Hockey Canada’s Paul Carson on developing the next generation

Paul Carson

Paul Carson has worked with Hockey Canada since 2002, first serving as Director, Development, where he supervised the national programming for players, coaches, officials, and safety personnel. In 2010, he became Vice-President of Hockey Development. Prior to Hockey Canada, Carson also worked for 21 years in the education profession, and seven years as an Assistant Coach with the UBC Thunderbirds.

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The following article was written by Paul Carson, the Vice President of Hockey Development with Hockey Canada.

Paul Carson’s roles, duties and accomplishments are many. Published children’s book author, educator, coach, hockey dad, Hockey Canada executive, board member of the Coaching Association of Canada are just a few. He understands hockey from pee wee to pro, and as Vice President of Development at Hockey Canada, he understands the need to be progressive in order for the game to grow and thrive.

In this edition of From Behind the Bench, Carson talks about how to move the game of hockey forward, and how to get on board with the sport’s evolution.

Some people think that what makes a good coach is experience in the game—somebody who played at a high level whether it’s junior, college, professional or on the National team. Does this make a good coach? Not necessarily.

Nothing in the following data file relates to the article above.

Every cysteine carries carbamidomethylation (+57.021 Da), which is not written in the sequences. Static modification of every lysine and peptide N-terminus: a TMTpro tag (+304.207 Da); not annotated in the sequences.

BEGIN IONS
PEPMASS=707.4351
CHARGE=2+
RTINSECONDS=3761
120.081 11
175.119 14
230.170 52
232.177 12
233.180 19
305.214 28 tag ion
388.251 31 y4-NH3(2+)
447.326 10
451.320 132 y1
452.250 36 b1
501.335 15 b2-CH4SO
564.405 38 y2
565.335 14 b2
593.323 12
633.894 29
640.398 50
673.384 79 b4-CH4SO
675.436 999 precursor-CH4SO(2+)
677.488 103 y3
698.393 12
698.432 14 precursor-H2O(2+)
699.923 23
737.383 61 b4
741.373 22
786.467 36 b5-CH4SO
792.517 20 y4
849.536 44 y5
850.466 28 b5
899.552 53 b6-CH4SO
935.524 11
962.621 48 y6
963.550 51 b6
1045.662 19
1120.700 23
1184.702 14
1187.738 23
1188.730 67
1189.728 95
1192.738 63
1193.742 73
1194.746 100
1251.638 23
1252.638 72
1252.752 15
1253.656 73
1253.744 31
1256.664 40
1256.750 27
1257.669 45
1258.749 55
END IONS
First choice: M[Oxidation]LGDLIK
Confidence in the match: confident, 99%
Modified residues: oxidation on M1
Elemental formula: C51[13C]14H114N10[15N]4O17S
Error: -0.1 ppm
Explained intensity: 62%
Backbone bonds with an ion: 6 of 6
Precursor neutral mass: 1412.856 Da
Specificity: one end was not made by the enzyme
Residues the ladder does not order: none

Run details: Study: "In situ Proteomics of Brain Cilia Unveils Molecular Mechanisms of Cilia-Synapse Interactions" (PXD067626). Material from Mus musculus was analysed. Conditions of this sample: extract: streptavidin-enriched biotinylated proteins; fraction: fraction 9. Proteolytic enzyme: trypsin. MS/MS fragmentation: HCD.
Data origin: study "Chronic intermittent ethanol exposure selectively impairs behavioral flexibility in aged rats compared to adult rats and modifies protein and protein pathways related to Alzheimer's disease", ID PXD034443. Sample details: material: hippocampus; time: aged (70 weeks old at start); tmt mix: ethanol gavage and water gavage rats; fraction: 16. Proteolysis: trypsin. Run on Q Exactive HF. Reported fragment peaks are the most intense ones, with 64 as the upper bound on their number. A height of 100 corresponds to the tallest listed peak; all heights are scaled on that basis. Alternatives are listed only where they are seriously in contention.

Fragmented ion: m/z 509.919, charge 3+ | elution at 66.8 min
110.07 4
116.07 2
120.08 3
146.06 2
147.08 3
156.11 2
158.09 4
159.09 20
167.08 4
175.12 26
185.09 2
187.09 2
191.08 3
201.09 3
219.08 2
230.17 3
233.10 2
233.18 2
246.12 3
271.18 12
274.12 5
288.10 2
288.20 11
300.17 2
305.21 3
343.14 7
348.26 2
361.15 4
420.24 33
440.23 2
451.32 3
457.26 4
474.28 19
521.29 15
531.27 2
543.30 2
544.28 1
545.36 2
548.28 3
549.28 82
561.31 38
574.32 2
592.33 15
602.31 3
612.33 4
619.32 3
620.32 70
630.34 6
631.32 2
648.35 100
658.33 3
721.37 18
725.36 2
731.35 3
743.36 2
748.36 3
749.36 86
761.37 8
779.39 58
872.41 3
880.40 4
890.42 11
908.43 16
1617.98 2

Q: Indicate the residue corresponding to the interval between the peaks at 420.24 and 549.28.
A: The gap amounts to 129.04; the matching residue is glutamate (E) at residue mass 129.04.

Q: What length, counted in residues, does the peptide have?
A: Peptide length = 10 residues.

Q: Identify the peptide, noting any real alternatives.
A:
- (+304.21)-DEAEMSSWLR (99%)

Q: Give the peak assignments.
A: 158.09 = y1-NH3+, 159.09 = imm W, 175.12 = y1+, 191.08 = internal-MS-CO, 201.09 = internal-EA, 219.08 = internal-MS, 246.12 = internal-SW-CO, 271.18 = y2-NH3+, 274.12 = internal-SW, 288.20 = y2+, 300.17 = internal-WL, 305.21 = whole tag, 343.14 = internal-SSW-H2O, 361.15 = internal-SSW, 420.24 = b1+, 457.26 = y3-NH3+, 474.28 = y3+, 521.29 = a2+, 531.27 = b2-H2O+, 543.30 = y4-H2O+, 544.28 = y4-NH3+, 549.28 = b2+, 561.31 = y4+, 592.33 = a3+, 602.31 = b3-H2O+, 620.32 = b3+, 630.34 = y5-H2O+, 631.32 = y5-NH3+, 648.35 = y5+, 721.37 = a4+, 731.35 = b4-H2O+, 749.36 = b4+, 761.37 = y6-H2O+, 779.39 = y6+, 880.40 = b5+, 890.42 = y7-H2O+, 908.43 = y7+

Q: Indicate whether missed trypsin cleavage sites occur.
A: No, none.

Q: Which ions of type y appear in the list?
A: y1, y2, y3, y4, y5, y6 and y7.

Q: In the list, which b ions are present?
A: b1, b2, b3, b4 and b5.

The first thing is practical experience. If you want to be a coach, you can’t just go out and study and then show up at a minor hockey association saying I’ve got this NCCP level and I’m ready to coach without having been on the ice yet. So, you want the practical experience along with the education. The next steps in a coach’s development could be mentorship, sharing of best practices, and finally professional development.

If you look at the first two levels—practical experience and education—as being the foundation, that’s where you’re going to meet people that would be good mentors. If you’re coaching female or minor hockey, you need to look to people in that environment and find someone that you look up to, that has something to share with you. Through Hockey Canada, we created skill instruction programs, like learning how to teach skating or developing defensemen or goaltending skills. These clinics are offered by resource people that I believe can serve as very good mentors at the minor hockey association level.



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